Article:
As I have entered into a new entrepreneurial season in life, I have been eager to read as many books for first time business owners as possible. Though I have not yet begun a new company myself, I do have several friends and family members I am helping coach through the idea birthing process. As an organizational consultant and someone who has experience in starting nonprofit groups, I was pleased to see that this new book by Mike Michalowicz is more than just a series of mantras and fads, but rather offers a recipe for starting and sustaining an effective business with strategy.
The Pumpkin Plan: A Simple Strategy to Grow a Remarkable Business in Any Field presents seven surefire steps to grow a large and even legendary, company. Using the metaphor of a giant pumpkin farmer, Mike teachers entrepreneurs how to 1) Identify and leverage their biggest, natural strengths, 2) Sell, sell, sell, 3) Fire rotten clients, 4) Discern opportunities as distractions that need weeding, 5) Cater to your top, most promising customers, 6) Nurture the biggest and best products, services, and clients, and 7) Watch and enjoy your company’s growth to giant size.
The thing I like most about Mike’s writing is that he speaks with a convincing and convicting truth that can only come through the trenches. He is not shy about stating the hardships and dirtiness that accompany planting and maintaining your own business, but is also optimistic in sharing the wisdom that has helped him launch three multimillion dollar businesses, from the ground up. Instead of writing like a MBA professor, Mike sounds more like a frat boy with the determination to make it in the real world. Clearly he has. Some of his language can be crude if you’re use to uptight management books, but I enjoyed the rawness of his talk, as I have learned that same grit and tenacity are two key qualities of successful entrepreneurs.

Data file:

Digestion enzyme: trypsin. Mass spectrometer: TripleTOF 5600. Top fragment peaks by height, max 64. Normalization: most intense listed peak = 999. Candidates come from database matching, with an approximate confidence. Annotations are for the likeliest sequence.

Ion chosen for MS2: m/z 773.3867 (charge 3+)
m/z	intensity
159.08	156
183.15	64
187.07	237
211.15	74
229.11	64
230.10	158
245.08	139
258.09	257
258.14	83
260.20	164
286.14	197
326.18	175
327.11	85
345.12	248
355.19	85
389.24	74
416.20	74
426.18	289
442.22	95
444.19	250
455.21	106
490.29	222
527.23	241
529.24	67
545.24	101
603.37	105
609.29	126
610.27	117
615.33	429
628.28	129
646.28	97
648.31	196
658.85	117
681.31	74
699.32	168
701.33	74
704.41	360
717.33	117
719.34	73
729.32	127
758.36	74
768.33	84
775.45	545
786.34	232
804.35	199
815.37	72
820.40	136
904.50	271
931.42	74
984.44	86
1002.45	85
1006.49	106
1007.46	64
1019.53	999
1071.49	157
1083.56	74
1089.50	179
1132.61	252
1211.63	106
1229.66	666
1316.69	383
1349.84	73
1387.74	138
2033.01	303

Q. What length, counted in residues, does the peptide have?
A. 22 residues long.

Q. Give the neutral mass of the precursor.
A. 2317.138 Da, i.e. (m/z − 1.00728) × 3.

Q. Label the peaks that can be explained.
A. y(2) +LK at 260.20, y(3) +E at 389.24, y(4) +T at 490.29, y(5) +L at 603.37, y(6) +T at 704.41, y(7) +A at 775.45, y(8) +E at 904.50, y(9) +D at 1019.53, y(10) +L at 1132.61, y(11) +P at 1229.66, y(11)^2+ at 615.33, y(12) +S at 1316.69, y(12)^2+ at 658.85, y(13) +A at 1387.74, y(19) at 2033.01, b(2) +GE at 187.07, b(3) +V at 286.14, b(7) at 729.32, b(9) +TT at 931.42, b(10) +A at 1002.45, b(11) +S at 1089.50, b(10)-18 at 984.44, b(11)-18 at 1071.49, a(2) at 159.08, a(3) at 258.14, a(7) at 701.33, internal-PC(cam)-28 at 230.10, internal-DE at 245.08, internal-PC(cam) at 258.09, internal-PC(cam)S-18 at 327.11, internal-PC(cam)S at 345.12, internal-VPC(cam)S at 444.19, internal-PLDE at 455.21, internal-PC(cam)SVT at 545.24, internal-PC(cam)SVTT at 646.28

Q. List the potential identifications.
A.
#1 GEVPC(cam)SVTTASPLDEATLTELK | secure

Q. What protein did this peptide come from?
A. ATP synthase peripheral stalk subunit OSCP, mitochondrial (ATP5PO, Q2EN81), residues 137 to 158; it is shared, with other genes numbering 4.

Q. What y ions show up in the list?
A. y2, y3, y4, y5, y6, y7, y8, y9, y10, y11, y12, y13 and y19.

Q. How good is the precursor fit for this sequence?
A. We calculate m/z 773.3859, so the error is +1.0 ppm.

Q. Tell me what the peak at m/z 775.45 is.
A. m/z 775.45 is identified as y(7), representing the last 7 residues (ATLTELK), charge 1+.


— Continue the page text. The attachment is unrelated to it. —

Though the principles presented aren’t necessarily “new” the format in which they are explained will certainly reach a different type of audience, eager to begin their new business. Planting the right seeds, know when to water and weed, assessing the vine, and celebrating the harvest are essential steps to grow any organization.
One of my favorite reoccurring stories is a quote Mike received by Frank, his sage mentor, “Entrepreneurs identify the problems, discover the opportunities, and then build process to allow other people, and other things, to get it done” (p. 12). In addition to the seven steps, Mike presents examples at the end of each chapter with ideas on “How to Pumpkin Plan Your Industry”, sharing inspiring stories from his own experiences as well as others.